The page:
You can probably count on one hand the number of DJs who have successfully moved into recording their own vocals. There’s the likes of Green Velvet and Scumfrog, of course, and Darren Emerson had a go at lyrics while recording tracks for his long-awaited debut album, but other than that, there aren’t many. So it’s a brave move by James Zabiela to lay down some vocals of his own on his latest EP, Perseverance. If anyone can make his voice work though, it’s James, one of the most exciting DJs of recent years, and a man with an undeniable talent for pushing the boundaries. So here, on this cracking little four-tracker, you find the Zabiela production skills in full flow, backed up – and given an unexpected warm, personal touch – by his own voice. Could this be the start of a whole new Zabiela sound? EQ finds out more…
Have people been surprised by the move into tracks with lyrics?
Yeah, I think some people are, but I made the EP with a view to one day making an electronic album that’s got melodies and lyrics, an album that’s song based and isn’t just ravey music. So I included an element of that in this EP. And I also wanted to see if I actually have the skills to make music like that, something a bit more substantial that just club tracks.
Was it difficult moving in that direction? It must be quite a jump from just making clubs tracks to suddenly putting lyrics down.
Yeah, it is, but these are still club tracks. They’re not full-blown songs. I’ve just tried to add vocals to see if I could, and I’ve learnt a lot by making this EP. I’m a bit more confident about producing stuff in the future now.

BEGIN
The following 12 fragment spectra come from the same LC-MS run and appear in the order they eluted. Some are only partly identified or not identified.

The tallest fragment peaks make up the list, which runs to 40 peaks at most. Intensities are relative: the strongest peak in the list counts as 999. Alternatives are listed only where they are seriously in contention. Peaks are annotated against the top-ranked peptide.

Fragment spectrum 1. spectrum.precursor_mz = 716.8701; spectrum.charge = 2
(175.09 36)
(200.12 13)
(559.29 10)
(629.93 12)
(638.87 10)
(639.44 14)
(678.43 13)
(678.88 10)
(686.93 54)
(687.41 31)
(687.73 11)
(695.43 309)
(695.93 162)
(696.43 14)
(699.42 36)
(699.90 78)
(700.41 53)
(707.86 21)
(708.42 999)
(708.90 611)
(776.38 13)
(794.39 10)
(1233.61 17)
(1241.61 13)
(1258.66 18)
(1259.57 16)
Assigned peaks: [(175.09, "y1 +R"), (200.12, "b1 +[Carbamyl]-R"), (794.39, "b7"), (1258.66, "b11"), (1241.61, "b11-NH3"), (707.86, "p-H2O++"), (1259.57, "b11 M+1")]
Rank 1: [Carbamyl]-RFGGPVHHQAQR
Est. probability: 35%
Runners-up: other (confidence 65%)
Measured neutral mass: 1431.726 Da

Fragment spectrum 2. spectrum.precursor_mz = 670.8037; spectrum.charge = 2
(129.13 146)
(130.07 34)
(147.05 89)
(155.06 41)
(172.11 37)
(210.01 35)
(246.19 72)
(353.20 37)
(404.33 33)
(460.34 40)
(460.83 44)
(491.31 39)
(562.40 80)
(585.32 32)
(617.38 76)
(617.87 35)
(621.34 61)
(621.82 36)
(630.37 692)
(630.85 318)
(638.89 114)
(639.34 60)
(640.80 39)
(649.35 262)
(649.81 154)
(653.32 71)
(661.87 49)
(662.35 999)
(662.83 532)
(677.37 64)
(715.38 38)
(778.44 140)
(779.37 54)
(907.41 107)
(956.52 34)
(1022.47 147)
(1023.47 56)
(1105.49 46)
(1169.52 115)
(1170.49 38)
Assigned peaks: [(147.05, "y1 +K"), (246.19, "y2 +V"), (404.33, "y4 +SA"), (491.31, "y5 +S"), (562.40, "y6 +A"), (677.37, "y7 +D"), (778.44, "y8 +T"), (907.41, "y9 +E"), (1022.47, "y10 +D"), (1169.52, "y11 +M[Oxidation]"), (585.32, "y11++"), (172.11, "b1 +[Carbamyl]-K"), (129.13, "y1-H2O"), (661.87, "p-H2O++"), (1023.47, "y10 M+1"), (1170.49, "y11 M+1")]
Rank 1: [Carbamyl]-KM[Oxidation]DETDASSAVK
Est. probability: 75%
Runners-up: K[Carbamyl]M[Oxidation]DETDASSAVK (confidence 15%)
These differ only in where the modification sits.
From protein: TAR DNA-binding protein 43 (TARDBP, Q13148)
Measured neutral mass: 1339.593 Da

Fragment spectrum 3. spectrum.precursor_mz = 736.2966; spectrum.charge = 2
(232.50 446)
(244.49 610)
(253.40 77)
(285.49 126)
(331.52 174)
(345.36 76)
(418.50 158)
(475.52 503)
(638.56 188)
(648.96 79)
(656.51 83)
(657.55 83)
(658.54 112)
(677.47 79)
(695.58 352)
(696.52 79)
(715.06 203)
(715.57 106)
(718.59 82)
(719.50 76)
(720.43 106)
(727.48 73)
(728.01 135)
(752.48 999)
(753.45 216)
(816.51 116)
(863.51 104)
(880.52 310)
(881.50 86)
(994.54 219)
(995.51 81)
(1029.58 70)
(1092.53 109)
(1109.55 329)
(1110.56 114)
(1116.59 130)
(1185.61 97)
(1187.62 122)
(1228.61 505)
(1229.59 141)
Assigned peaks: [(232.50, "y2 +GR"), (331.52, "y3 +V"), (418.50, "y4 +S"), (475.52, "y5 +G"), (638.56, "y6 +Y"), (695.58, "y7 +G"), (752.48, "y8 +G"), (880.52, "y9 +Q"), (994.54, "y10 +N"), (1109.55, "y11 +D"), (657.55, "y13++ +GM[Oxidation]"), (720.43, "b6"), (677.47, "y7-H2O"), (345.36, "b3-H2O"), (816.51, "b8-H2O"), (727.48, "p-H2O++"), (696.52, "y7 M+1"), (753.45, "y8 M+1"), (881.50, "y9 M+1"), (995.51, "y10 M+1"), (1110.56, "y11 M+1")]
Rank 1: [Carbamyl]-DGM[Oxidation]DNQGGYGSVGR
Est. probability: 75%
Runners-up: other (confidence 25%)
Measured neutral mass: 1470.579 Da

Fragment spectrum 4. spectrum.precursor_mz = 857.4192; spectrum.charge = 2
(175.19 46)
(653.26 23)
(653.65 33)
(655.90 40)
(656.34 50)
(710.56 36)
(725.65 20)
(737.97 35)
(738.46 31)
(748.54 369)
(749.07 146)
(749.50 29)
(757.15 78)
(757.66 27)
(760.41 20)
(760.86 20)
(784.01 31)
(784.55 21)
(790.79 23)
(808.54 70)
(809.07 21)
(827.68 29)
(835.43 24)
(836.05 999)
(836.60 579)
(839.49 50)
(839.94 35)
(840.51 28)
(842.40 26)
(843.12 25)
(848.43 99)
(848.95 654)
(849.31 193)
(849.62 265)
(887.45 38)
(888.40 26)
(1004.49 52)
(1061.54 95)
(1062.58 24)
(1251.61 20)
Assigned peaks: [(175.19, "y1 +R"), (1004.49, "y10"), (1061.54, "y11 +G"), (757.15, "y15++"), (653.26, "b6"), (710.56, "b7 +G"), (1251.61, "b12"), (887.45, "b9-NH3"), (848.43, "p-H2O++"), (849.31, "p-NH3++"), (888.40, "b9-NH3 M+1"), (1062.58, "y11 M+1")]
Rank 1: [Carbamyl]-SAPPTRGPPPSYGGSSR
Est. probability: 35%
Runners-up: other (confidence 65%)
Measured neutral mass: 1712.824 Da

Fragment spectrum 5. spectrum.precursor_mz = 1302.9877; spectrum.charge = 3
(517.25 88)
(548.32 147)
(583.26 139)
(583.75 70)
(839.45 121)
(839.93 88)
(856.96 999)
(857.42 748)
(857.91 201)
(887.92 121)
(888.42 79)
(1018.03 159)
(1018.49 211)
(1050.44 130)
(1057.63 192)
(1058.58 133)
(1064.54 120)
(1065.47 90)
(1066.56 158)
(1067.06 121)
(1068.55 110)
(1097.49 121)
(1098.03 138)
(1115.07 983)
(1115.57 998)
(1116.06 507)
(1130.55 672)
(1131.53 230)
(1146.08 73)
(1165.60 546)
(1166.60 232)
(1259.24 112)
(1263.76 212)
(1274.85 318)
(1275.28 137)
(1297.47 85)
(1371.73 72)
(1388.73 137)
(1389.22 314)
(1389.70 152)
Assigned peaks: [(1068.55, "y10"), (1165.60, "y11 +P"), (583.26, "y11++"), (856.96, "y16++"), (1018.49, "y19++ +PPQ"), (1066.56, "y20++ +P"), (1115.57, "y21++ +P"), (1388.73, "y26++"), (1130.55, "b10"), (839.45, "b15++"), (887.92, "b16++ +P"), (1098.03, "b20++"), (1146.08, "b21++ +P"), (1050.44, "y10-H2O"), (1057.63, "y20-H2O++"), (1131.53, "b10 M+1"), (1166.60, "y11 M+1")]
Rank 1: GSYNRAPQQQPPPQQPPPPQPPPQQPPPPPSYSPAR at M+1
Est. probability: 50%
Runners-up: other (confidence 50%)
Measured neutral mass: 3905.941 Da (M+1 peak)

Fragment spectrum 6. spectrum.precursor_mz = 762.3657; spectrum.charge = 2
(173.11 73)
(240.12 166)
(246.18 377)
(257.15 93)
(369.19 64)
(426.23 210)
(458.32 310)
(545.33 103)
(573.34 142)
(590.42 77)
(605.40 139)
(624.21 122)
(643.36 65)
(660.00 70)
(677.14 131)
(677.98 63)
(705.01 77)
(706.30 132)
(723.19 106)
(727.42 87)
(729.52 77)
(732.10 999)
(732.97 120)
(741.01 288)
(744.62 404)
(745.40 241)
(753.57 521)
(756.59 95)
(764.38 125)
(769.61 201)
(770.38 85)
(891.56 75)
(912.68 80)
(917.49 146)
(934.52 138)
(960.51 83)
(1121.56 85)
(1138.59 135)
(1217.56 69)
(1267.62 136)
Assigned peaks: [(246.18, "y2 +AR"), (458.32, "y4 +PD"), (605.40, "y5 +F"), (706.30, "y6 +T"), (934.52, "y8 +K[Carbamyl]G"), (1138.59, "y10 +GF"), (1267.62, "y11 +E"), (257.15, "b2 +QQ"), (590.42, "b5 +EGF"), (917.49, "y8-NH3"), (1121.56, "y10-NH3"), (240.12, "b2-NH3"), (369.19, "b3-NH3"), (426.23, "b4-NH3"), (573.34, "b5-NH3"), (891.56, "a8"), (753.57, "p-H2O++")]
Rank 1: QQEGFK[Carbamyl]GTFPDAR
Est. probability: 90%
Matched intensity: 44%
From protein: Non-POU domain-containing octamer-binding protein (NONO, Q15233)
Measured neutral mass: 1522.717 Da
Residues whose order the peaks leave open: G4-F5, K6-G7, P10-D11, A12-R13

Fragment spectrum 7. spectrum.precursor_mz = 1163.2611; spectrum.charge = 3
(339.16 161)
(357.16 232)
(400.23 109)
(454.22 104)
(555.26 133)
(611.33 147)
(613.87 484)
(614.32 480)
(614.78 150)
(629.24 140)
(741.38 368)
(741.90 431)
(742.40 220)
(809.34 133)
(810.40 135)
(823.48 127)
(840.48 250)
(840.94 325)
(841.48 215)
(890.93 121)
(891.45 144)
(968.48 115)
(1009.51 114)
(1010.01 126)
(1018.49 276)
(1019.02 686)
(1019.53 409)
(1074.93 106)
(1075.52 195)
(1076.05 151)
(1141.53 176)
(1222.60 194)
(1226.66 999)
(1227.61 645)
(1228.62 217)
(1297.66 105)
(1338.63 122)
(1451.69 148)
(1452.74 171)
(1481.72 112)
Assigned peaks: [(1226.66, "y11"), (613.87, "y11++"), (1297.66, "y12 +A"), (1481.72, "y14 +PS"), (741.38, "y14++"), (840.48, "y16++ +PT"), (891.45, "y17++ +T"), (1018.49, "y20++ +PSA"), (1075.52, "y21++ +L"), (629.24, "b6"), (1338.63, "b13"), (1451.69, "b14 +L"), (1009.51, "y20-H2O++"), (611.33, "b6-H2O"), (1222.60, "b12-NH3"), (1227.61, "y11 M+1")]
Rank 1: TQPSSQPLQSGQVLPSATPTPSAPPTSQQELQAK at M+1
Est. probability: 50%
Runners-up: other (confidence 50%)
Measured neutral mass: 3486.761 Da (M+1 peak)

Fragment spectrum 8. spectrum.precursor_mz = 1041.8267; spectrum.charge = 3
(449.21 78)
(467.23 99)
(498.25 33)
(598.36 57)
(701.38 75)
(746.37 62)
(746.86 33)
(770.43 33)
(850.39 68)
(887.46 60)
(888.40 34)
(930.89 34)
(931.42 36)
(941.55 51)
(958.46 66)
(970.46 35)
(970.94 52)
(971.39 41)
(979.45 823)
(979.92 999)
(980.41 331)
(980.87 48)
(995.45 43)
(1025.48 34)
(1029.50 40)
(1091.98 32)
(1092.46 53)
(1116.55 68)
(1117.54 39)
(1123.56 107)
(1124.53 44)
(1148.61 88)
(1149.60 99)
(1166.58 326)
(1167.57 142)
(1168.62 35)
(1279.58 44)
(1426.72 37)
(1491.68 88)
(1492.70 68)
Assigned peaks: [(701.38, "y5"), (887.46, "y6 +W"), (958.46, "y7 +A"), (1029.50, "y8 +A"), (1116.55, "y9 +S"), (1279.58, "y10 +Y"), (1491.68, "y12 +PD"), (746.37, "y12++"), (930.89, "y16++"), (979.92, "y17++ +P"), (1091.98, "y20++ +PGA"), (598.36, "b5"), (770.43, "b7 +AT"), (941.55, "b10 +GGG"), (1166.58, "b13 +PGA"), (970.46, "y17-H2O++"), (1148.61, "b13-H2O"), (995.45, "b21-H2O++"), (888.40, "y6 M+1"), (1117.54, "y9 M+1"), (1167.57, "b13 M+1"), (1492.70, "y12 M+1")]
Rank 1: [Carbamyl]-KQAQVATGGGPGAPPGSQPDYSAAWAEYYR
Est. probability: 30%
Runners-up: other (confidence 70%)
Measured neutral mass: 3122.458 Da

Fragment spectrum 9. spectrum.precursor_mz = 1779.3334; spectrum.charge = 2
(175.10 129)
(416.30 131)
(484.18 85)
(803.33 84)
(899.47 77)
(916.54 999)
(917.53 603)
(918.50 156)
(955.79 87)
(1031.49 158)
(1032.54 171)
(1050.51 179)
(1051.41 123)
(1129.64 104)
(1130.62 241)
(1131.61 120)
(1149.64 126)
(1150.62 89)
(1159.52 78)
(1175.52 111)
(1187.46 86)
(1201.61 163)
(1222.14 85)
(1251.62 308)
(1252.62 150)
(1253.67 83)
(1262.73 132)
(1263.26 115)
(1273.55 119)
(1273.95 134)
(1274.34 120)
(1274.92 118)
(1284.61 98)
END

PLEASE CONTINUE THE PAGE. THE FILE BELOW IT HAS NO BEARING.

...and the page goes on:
How was it doing the vocals yourself?
Some of the lyrics were just sung into the mic on my laptop – they’re not professionally recorded. They were done in hotel rooms, bathrooms and places like that. You get good acoustics in the shower. It was really just an experiment and I’m happy with how it all came out.
So can we now expect to see you getting on the mic when
Oh no, I wouldn’t have thought so. I’m not a performer in that field. Maybe if I wrote a proper song, felt confident, practised a lot and didn’t try to do anything beyond my singing range, I might do it. But it’s such a hard thing to do. Even when I was laying down these lyrics – as few of them as there are – I was checking the hotel hallways to make sure there was no one around. It’s terribly embarrassing. The worst thing is when you’ve recorded yourself and it just sounds awful when you play it back. It took loads of take to get it right.
The vocals really make the tracks stand out though.
I suppose they do make them a bit more distinctive, a bit more emotive. In the track Human, for example, there are no real lyrics in there. It’s just wails and moans from me – I was trying to use my voice as an instrument, rather than making a song.
Has that pushed you in the direction where you might use vocalists in the future?
I don’t think so. When I make the album, it’s going to be a solo album. I get really nervous when I work with other people. I feel really pressured. I’m not a musician, so I like to spend some time playing the keys in. If there’s someone else in the room, I get nervous. That said, I’ve just engineered a track for a friend, so I might do some collaborations in the future. But I do work better on my own – as a school report once said: “Does not work well in groups.”
So how far away is the album?
Oh I’ve not started it yet. Actually, that’s a lie. I’ve got a sketch down for one track, which is a slow vocal record. It’s a long way off though. I’ll probably take some time off DJing this summer to write some music. It’s kind of hard though, because you’re either in the mood to make music or you’re not. You need a moment of inspiration. So the album’s a way off, but the intention is there…